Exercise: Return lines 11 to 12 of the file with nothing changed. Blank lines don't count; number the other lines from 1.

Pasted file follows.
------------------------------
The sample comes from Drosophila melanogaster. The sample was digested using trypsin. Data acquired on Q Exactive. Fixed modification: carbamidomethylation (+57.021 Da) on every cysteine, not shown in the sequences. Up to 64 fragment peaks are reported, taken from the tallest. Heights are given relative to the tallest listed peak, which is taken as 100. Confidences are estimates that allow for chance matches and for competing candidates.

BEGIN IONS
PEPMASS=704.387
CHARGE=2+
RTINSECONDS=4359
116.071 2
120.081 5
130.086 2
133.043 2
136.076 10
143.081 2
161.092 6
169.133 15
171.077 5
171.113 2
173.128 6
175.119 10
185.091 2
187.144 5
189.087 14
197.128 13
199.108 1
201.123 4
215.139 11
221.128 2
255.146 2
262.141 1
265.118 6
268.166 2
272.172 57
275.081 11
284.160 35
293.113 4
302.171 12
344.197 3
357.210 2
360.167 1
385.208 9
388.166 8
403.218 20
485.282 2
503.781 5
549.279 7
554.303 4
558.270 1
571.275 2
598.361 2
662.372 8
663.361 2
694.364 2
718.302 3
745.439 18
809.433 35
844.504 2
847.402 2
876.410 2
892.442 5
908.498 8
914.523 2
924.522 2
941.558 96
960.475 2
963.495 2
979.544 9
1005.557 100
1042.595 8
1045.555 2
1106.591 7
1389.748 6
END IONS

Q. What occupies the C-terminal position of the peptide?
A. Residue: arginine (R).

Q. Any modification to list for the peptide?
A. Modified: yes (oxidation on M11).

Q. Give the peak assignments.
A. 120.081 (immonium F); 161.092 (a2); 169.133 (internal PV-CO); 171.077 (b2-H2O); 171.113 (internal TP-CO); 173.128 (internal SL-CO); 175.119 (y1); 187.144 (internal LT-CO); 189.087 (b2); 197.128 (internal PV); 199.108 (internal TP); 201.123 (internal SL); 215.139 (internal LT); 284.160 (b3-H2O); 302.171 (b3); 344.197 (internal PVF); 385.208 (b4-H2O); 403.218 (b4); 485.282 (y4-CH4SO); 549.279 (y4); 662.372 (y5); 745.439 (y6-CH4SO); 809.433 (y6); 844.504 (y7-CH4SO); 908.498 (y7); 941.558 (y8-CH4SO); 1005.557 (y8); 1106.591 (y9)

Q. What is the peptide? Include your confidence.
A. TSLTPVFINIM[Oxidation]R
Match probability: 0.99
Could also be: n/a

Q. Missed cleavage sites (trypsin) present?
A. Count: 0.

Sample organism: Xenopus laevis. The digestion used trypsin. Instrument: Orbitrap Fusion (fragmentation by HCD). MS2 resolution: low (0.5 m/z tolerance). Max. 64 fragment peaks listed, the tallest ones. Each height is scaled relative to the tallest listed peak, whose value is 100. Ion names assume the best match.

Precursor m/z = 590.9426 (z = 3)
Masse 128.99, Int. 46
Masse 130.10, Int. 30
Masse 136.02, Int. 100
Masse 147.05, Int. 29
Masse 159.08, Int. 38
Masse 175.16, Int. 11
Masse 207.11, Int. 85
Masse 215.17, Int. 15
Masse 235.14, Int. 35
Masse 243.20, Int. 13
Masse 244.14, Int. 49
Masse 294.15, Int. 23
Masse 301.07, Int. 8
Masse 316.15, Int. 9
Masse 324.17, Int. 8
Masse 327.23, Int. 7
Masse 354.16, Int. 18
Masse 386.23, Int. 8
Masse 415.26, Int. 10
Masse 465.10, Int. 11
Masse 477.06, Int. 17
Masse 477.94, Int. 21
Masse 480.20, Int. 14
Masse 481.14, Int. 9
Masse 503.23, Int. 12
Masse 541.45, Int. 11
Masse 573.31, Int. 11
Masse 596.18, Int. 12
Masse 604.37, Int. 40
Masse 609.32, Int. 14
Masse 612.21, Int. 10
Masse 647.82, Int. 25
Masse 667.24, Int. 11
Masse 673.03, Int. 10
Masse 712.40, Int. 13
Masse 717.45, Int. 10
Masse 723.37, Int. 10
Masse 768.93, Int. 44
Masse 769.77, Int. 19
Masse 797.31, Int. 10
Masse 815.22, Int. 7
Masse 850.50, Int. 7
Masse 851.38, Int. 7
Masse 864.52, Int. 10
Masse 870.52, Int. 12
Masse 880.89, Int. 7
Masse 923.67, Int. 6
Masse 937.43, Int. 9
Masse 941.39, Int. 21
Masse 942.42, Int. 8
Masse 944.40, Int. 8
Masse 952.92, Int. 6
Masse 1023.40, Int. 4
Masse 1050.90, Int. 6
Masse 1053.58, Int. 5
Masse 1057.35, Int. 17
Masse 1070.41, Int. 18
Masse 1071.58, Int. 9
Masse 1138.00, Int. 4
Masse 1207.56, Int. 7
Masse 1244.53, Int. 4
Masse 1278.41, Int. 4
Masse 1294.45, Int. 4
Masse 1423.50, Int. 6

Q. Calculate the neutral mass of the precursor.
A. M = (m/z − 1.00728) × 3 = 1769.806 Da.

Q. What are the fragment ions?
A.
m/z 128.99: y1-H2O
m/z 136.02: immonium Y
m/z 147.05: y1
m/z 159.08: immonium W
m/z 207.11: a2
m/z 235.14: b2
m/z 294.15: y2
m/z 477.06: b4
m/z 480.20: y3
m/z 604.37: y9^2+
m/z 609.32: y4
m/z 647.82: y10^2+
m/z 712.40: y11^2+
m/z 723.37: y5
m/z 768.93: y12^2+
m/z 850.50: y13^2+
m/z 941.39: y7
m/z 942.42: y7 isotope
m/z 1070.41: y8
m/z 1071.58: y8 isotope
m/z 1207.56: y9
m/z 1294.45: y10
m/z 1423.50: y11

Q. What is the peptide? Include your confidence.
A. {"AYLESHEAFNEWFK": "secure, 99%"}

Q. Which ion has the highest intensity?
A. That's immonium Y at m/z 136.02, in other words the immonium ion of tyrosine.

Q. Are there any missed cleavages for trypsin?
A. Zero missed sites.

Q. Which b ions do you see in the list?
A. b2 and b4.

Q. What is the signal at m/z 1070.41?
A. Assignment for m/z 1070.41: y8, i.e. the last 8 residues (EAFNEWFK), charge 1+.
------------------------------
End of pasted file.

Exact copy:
143.081 2
161.092 6